Making the Savings Decision More Palatable for Participants

Research and real-life experience show that framing amounts employees need to save in smaller bits can help them increase and sustain their savings.

Research has found that when savers perceive the amounts they need to save on more granular terms, such as $5 per day as opposed to $150 per month, they are more likely to commit to and sustain a personal savings regimen.

Hal Hershfield, an associate professor of marketing at the University of California, Los Angeles (UCLA); Stephen Shu, a research student at the University of London; and Shlomo Benartzi, a professor at UCLA, studied thousands of new users of a financial technology app and found that framing deposits in daily amounts as opposed to monthly amounts quadruples the number of consumers who enroll.

In addition, framing deposits in more granular terms reduced the participation gap between lower and higher income consumers. Three times as many consumers in the highest rather than lowest income bracket participated in the program when it was framed as a $150 monthly deposit, but this difference in participation was eliminated when deposits were framed as $5 per day.

“One of the long-standing dilemmas for millions is not having enough money to retire, yet when you explore the primary reasons for this, you find that many simply have great difficulty finding the discipline, as well as extra space in their budget to build up a substantial retirement nest egg,” the researchers say. “As more people have become responsible for their own retirement savings through 401(k) programs and other plans, the need to change the way we think about saving for retirement has become a higher priority for society.”

Some financial advisers are having success with getting employees to save or to save more for retirement by using a similar method. George P. Fraser, financial consultant and managing director of the Fraser Group at Retirement Benefits Group (RBG) in Scottsdale, Arizona, has trademarked his “Pennies on the Dollar” education.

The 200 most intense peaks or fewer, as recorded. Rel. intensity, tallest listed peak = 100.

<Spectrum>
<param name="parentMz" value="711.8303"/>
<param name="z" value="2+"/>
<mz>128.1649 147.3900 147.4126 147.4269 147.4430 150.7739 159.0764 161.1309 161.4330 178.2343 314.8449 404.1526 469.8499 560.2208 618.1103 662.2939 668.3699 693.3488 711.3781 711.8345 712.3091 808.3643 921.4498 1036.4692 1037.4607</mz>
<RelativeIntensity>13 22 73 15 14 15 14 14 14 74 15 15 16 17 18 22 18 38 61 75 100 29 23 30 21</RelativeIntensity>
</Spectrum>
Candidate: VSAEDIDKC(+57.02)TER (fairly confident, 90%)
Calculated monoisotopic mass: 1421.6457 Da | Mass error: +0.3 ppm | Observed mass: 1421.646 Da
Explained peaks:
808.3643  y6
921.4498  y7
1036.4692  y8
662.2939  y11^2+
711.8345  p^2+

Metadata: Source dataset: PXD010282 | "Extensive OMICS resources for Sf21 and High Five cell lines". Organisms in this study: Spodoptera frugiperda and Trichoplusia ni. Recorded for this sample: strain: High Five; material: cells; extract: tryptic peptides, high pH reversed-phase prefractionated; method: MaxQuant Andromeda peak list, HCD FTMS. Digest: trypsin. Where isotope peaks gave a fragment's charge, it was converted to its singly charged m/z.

“If you talk about saving a percentage of salary, it can sound enormous to individuals. Reframing it to saving pennies on the dollar has resulted in almost 100% participation for our plan sponsor clients,” he told PLANSPONSOR last year.

To show what saving pennies on the dollar could mean, Fraser uses the example of a 20-year-old earning $25,000 a year. He says if the employee starts with saving just one penny out of every dollar and goes to six pennies by age 26, by 65 he will have saved $62,608.33. If that grows at just 6%, he will have $296,413.24 at 65.

Justin Goldstein, vice president, advisory services, retirement at NFP Retirement in Madison, Wisconsin, says, “I’ve learned that the better you can represent information in terms and numbers that participants can actually relate to, the more effective the message will be.” He told PLANSPONSOR that he asks employees to think about their gross pay; they likely think about just the first two numbers. Then he asks, if their next paycheck was $15 less, would they even notice?

Goldstein then explains how that $15 can translate to more income in retirement. He says the concept of increasing retirement income appeals to older participants, while the idea of small steps making a big difference speaks to younger participants.

The university researchers’ report,” Temporal Reframing and Participation in a Savings Program: A Field Experiment,” may be downloaded or purchased here. It was also published in the May 2020 edition of the INFORMS journal “Marketing Science.”